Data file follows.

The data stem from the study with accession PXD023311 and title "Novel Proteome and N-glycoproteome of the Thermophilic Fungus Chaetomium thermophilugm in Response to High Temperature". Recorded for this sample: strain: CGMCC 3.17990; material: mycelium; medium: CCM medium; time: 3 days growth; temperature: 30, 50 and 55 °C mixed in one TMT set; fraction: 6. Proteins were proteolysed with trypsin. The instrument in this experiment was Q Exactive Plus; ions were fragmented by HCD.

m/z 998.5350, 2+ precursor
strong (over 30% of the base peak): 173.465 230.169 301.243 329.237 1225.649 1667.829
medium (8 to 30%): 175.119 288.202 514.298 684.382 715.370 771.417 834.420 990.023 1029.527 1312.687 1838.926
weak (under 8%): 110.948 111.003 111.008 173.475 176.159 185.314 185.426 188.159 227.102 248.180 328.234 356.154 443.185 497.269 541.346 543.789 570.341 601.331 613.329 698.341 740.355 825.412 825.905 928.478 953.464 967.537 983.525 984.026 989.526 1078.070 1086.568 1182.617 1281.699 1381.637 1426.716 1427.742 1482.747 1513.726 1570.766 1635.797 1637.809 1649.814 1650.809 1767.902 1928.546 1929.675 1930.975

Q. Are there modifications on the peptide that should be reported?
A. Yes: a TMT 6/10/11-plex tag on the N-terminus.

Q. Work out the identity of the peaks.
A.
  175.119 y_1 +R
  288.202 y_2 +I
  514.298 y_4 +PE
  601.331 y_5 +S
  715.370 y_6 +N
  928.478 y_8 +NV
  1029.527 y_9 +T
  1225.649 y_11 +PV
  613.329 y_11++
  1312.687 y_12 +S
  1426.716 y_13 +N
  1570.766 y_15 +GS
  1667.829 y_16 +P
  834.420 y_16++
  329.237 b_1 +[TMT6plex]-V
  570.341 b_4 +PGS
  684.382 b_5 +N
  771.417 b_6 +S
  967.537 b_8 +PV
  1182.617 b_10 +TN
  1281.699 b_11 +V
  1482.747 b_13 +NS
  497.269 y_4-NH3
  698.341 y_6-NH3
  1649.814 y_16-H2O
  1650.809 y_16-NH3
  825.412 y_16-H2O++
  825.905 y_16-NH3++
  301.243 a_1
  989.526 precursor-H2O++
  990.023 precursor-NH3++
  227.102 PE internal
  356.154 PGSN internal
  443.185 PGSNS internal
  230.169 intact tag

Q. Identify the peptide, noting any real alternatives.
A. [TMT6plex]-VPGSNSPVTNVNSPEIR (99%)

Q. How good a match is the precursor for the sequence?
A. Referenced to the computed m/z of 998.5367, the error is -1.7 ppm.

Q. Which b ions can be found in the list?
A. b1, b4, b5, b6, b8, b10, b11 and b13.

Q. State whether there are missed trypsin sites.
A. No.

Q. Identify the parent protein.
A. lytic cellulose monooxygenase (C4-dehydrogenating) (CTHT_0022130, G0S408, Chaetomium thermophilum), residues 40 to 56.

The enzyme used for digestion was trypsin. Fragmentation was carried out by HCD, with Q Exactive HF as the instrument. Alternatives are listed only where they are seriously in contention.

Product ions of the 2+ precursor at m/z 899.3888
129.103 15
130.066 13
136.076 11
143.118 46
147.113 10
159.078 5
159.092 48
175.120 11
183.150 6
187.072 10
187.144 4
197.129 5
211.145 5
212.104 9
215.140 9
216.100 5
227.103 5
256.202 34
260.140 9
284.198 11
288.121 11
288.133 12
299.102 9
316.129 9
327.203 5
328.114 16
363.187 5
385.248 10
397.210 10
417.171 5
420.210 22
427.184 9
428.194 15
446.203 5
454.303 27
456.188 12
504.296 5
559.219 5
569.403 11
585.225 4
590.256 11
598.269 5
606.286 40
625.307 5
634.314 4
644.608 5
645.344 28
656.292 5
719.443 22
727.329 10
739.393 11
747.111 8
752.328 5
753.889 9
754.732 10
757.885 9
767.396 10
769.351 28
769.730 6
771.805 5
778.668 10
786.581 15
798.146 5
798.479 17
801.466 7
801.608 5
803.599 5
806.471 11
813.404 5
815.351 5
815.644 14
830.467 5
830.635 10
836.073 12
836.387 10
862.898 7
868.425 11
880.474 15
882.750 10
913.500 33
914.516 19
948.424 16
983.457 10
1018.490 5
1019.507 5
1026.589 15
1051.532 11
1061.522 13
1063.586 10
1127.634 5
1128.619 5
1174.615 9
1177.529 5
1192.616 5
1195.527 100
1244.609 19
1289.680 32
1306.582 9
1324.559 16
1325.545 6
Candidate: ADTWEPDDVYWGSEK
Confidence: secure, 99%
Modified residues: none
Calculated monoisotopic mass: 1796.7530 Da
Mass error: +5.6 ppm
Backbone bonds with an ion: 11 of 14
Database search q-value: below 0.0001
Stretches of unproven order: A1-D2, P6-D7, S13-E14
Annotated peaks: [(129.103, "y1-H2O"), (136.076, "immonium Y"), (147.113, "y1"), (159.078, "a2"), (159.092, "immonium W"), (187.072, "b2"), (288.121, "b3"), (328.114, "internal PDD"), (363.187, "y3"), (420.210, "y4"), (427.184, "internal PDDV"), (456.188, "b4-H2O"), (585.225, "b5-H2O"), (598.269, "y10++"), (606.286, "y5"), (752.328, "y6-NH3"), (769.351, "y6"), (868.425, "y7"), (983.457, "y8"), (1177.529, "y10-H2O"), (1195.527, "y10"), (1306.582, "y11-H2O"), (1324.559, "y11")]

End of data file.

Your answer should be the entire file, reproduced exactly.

The data stem from the study with accession PXD023311 and title "Novel Proteome and N-glycoproteome of the Thermophilic Fungus Chaetomium thermophilugm in Response to High Temperature". Recorded for this sample: strain: CGMCC 3.17990; material: mycelium; medium: CCM medium; time: 3 days growth; temperature: 30, 50 and 55 °C mixed in one TMT set; fraction: 6. Proteins were proteolysed with trypsin. The instrument in this experiment was Q Exactive Plus; ions were fragmented by HCD.

m/z 998.5350, 2+ precursor
strong (over 30% of the base peak): 173.465 230.169 301.243 329.237 1225.649 1667.829
medium (8 to 30%): 175.119 288.202 514.298 684.382 715.370 771.417 834.420 990.023 1029.527 1312.687 1838.926
weak (under 8%): 110.948 111.003 111.008 173.475 176.159 185.314 185.426 188.159 227.102 248.180 328.234 356.154 443.185 497.269 541.346 543.789 570.341 601.331 613.329 698.341 740.355 825.412 825.905 928.478 953.464 967.537 983.525 984.026 989.526 1078.070 1086.568 1182.617 1281.699 1381.637 1426.716 1427.742 1482.747 1513.726 1570.766 1635.797 1637.809 1649.814 1650.809 1767.902 1928.546 1929.675 1930.975

Q. Are there modifications on the peptide that should be reported?
A. Yes: a TMT 6/10/11-plex tag on the N-terminus.

Q. Work out the identity of the peaks.
A.
  175.119 y_1 +R
  288.202 y_2 +I
  514.298 y_4 +PE
  601.331 y_5 +S
  715.370 y_6 +N
  928.478 y_8 +NV
  1029.527 y_9 +T
  1225.649 y_11 +PV
  613.329 y_11++
  1312.687 y_12 +S
  1426.716 y_13 +N
  1570.766 y_15 +GS
  1667.829 y_16 +P
  834.420 y_16++
  329.237 b_1 +[TMT6plex]-V
  570.341 b_4 +PGS
  684.382 b_5 +N
  771.417 b_6 +S
  967.537 b_8 +PV
  1182.617 b_10 +TN
  1281.699 b_11 +V
  1482.747 b_13 +NS
  497.269 y_4-NH3
  698.341 y_6-NH3
  1649.814 y_16-H2O
  1650.809 y_16-NH3
  825.412 y_16-H2O++
  825.905 y_16-NH3++
  301.243 a_1
  989.526 precursor-H2O++
  990.023 precursor-NH3++
  227.102 PE internal
  356.154 PGSN internal
  443.185 PGSNS internal
  230.169 intact tag

Q. Identify the peptide, noting any real alternatives.
A. [TMT6plex]-VPGSNSPVTNVNSPEIR (99%)

Q. How good a match is the precursor for the sequence?
A. Referenced to the computed m/z of 998.5367, the error is -1.7 ppm.

Q. Which b ions can be found in the list?
A. b1, b4, b5, b6, b8, b10, b11 and b13.

Q. State whether there are missed trypsin sites.
A. No.

Q. Identify the parent protein.
A. lytic cellulose monooxygenase (C4-dehydrogenating) (CTHT_0022130, G0S408, Chaetomium thermophilum), residues 40 to 56.

The enzyme used for digestion was trypsin. Fragmentation was carried out by HCD, with Q Exactive HF as the instrument. Alternatives are listed only where they are seriously in contention.

Product ions of the 2+ precursor at m/z 899.3888
129.103 15
130.066 13
136.076 11
143.118 46
147.113 10
159.078 5
159.092 48
175.120 11
183.150 6
187.072 10
187.144 4
197.129 5
211.145 5
212.104 9
215.140 9
216.100 5
227.103 5
256.202 34
260.140 9
284.198 11
288.121 11
288.133 12
299.102 9
316.129 9
327.203 5
328.114 16
363.187 5
385.248 10
397.210 10
417.171 5
420.210 22
427.184 9
428.194 15
446.203 5
454.303 27
456.188 12
504.296 5
559.219 5
569.403 11
585.225 4
590.256 11
598.269 5
606.286 40
625.307 5
634.314 4
644.608 5
645.344 28
656.292 5
719.443 22
727.329 10
739.393 11
747.111 8
752.328 5
753.889 9
754.732 10
757.885 9
767.396 10
769.351 28
769.730 6
771.805 5
778.668 10
786.581 15
798.146 5
798.479 17
801.466 7
801.608 5
803.599 5
806.471 11
813.404 5
815.351 5
815.644 14
830.467 5
830.635 10
836.073 12
836.387 10
862.898 7
868.425 11
880.474 15
882.750 10
913.500 33
914.516 19
948.424 16
983.457 10
1018.490 5
1019.507 5
1026.589 15
1051.532 11
1061.522 13
1063.586 10
1127.634 5
1128.619 5
1174.615 9
1177.529 5
1192.616 5
1195.527 100
1244.609 19
1289.680 32
1306.582 9
1324.559 16
1325.545 6
Candidate: ADTWEPDDVYWGSEK
Confidence: secure, 99%
Modified residues: none
Calculated monoisotopic mass: 1796.7530 Da
Mass error: +5.6 ppm
Backbone bonds with an ion: 11 of 14
Database search q-value: below 0.0001
Stretches of unproven order: A1-D2, P6-D7, S13-E14
Annotated peaks: [(129.103, "y1-H2O"), (136.076, "immonium Y"), (147.113, "y1"), (159.078, "a2"), (159.092, "immonium W"), (187.072, "b2"), (288.121, "b3"), (328.114, "internal PDD"), (363.187, "y3"), (420.210, "y4"), (427.184, "internal PDDV"), (456.188, "b4-H2O"), (585.225, "b5-H2O"), (598.269, "y10++"), (606.286, "y5"), (752.328, "y6-NH3"), (769.351, "y6"), (868.425, "y7"), (983.457, "y8"), (1177.529, "y10-H2O"), (1195.527, "y10"), (1306.582, "y11-H2O"), (1324.559, "y11")]